Tlaloc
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Basic Information

Tlaloc is the Aztec deity of rain, as well as fertility and thunder. He was worshiped both for giving life and feared for his ability to send hail, thunder, and lightning. He is further associated with caves, springs, and mountains. Animals associated with him are herons and water-dwelling creatures such as amphibians and snails.

He was traditionally represented with fangs and goggle eyes - possibly a stylised reptilian appearance - wearing a headdress of heron feathers and holding a lightning bolt or a corn stalk as a sceptre. The water jar was a common symbol of his.

In the Aztec mythology of the Five Suns, Tlaloc was the Third Sun. He grieved after his wife Xochiquetzal was seduced by Tezcatlipoca, refusing to do anything else and causing a great drought because it didn't rain. Eventually, the prayers of the mortals for rain annoyed him so much that he caused a great rain of fire that burned the Earth away, requiring the gods to create an entirely new world. He can also be depicted as quadripartite with each of the four Tlaloque supporting a corner of the sky - or even as five aspects each associated with a specific kind of rain (four of which were destructive: fire, wind, fungus and flint blades1).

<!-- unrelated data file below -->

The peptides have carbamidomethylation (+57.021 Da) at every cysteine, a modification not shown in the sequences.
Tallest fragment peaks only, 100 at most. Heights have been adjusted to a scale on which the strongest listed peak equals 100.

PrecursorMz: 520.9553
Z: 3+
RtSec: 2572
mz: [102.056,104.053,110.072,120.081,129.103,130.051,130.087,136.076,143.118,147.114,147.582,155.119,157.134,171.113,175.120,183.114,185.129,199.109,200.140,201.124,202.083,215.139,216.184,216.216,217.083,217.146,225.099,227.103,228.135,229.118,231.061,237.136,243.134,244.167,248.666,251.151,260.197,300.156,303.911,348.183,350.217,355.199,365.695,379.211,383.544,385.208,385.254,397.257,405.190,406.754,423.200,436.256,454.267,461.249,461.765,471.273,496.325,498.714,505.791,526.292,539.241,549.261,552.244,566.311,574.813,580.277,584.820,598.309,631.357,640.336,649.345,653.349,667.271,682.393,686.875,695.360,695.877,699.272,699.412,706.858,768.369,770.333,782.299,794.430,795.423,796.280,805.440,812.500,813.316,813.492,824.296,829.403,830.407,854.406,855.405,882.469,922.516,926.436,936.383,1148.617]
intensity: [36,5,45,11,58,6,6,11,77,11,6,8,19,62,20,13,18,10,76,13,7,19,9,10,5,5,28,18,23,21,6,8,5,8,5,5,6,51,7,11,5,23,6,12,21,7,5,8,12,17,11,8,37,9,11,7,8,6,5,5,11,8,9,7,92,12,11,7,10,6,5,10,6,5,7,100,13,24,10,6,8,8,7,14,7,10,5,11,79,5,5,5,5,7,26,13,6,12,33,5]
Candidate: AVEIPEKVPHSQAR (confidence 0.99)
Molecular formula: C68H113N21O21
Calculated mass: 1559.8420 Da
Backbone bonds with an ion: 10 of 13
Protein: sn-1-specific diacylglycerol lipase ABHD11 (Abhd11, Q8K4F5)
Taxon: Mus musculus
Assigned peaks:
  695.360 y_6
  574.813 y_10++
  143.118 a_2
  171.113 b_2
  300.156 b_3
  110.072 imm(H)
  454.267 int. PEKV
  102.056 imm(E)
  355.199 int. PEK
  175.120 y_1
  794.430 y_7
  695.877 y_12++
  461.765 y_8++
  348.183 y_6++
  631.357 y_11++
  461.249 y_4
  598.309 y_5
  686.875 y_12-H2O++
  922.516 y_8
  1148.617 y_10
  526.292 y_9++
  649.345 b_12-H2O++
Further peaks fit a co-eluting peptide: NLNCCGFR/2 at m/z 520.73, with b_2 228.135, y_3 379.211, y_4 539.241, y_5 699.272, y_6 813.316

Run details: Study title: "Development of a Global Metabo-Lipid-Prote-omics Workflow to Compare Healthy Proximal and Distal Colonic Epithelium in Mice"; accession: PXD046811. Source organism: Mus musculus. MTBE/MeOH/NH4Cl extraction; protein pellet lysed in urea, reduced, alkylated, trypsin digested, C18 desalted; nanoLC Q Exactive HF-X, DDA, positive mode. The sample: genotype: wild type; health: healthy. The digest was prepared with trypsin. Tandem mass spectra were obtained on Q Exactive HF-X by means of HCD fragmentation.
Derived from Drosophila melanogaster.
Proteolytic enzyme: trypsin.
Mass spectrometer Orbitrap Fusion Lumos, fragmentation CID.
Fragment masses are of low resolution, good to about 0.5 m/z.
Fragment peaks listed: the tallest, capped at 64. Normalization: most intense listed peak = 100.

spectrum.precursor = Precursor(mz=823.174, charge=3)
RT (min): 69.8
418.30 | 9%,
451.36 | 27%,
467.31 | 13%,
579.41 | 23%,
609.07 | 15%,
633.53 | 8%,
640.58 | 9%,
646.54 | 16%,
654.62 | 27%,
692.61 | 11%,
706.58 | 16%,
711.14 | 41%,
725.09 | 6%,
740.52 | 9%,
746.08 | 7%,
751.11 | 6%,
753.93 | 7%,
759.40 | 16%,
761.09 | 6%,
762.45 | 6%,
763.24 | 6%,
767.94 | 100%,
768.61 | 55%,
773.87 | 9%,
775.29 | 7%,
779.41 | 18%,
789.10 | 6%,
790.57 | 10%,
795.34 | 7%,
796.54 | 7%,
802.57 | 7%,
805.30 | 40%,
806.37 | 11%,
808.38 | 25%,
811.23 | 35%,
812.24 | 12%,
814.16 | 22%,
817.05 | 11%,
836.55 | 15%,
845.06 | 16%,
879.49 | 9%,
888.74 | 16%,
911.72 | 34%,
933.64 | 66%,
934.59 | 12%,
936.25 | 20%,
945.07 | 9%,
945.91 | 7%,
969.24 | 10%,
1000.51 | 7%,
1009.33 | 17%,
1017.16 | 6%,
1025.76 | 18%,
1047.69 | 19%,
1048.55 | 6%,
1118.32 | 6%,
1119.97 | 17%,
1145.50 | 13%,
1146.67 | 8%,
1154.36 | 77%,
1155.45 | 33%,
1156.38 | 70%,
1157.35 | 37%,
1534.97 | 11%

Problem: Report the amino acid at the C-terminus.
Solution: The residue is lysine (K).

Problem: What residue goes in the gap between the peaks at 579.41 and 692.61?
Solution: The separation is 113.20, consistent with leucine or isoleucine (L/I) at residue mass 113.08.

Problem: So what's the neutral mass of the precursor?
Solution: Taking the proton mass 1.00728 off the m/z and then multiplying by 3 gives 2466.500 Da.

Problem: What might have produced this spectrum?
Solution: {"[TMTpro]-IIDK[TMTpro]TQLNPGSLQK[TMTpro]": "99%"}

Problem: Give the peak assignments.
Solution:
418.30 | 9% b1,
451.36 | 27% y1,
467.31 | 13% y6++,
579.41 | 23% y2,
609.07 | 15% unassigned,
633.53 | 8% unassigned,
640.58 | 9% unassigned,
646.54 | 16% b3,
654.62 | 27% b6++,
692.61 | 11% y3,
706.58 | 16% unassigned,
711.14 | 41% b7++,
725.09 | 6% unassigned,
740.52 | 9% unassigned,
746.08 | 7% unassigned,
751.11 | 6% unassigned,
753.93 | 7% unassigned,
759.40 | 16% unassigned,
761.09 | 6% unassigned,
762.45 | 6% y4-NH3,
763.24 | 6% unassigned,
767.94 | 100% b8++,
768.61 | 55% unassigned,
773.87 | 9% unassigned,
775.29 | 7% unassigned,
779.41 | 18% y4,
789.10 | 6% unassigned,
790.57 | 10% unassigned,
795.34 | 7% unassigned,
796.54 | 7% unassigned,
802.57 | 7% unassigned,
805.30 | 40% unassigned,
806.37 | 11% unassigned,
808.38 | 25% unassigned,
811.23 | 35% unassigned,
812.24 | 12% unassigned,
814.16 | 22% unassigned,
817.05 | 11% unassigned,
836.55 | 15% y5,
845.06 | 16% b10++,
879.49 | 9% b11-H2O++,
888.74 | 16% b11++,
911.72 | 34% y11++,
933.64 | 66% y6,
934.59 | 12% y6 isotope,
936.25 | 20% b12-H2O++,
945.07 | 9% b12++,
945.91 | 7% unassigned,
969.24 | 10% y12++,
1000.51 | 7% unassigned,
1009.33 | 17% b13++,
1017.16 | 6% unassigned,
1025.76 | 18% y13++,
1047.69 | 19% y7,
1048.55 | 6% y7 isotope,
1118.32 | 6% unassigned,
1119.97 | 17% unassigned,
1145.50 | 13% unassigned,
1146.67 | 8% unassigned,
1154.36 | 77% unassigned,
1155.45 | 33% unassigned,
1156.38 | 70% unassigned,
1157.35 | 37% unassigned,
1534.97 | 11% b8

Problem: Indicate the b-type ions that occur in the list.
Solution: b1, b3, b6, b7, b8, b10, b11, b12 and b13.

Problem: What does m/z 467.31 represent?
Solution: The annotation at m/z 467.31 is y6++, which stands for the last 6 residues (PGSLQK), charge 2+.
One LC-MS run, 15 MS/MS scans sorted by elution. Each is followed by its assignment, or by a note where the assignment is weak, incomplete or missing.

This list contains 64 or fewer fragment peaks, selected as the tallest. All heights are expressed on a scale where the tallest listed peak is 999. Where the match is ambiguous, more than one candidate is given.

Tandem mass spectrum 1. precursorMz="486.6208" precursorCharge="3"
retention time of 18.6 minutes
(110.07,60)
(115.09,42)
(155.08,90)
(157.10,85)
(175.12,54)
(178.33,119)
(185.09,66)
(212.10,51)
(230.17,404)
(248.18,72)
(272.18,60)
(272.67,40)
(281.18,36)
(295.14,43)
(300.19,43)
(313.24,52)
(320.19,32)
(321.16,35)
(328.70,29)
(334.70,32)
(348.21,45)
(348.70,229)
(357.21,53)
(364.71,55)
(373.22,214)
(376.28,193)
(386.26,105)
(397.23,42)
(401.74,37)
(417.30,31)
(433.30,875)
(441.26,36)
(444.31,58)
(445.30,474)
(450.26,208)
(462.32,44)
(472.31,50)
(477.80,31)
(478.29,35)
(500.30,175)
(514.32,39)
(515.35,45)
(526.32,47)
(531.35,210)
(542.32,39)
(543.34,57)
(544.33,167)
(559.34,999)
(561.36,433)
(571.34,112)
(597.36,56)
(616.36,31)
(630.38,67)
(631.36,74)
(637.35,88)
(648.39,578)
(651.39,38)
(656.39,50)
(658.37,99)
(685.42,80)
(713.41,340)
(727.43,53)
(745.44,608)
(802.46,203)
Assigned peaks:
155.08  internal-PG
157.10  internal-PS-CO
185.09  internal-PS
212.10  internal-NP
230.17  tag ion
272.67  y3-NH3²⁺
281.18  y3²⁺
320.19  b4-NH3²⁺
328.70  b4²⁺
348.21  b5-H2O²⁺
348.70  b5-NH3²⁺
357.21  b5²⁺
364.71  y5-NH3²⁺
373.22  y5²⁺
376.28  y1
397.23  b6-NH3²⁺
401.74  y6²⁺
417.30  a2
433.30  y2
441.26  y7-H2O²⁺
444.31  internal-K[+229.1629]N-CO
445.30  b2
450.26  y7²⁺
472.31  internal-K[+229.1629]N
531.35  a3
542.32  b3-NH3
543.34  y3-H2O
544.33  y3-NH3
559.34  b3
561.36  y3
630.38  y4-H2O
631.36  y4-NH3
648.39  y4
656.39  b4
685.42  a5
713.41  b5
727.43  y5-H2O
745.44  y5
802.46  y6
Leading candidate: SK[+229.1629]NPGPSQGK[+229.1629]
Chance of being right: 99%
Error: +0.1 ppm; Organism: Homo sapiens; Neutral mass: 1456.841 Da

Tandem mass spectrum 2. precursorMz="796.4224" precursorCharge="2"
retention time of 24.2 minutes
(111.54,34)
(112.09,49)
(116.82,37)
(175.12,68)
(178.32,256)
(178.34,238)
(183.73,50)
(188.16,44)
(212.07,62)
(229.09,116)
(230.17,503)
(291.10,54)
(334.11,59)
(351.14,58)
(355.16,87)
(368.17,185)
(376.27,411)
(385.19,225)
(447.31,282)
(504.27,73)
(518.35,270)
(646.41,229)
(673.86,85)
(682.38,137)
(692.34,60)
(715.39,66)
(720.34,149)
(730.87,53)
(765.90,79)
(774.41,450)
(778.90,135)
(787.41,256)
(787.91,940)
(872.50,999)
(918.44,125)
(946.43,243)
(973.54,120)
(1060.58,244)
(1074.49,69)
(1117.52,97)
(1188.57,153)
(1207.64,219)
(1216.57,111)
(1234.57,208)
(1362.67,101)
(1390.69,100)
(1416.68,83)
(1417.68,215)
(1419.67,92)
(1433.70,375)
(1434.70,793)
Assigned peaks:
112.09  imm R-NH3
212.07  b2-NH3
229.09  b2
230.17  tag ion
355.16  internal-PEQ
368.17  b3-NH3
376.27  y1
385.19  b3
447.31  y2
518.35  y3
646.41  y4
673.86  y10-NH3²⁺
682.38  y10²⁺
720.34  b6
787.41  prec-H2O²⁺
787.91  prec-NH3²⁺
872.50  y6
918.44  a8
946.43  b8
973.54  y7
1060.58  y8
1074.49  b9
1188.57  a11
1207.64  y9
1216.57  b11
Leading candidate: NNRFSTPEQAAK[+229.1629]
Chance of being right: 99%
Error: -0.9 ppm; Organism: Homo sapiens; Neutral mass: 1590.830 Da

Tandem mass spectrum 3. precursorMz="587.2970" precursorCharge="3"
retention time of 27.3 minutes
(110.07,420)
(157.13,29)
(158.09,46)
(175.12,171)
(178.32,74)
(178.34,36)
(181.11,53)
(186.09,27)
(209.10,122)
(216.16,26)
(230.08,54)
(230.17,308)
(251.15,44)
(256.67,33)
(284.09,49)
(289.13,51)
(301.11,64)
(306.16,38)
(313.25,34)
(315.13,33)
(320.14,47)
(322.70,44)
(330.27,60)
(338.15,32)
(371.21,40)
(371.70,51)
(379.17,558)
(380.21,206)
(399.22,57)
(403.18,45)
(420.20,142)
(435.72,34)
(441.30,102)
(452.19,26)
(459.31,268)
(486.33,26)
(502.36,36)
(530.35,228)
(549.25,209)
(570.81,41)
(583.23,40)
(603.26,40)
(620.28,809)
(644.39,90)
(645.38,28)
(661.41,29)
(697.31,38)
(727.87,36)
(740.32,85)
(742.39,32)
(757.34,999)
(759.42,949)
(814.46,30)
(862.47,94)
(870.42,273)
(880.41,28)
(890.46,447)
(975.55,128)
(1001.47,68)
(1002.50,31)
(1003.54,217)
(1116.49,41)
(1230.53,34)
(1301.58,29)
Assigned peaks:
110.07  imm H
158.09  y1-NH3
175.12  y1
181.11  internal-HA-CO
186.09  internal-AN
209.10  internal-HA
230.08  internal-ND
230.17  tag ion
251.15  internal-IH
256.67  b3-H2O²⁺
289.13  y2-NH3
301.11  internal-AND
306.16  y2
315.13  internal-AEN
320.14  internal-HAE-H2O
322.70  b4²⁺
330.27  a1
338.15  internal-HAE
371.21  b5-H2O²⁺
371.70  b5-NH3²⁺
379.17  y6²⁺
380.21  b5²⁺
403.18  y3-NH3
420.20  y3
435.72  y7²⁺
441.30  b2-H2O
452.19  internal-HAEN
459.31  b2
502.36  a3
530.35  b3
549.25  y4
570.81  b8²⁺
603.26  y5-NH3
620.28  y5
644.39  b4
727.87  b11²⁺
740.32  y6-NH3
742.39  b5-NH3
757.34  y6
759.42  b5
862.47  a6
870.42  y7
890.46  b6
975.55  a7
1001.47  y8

He was said to be the brother of Chalchiuhtlicue ("Jade Skirt Woman") who was the goddess of underground water and Huixtocihuatl the Aztec sea goddess, the husband of Xochiquetzal ("Flower Quetzal") their goddess of love and flowers and the father of Tecciztecatl ("old moon god") the moon god (possibly by his sister Chalchiuhtlicue…).

The most important festivals in his honor involved sacrificing children, either in caves or on sacred mountaintops (Mount Tlaloc in particular).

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Game and Story Use

  • As with many Aztec deities, his worship presents a dilemma for "good" characters - some of his rites are utterly evil, but his support is absolutely necessary for civilization.
    • Although a significant amount of values dissonance applies to the human sacrifice elements given that Aztec culture considered being sacrificed a pathway to the best possible afterlife.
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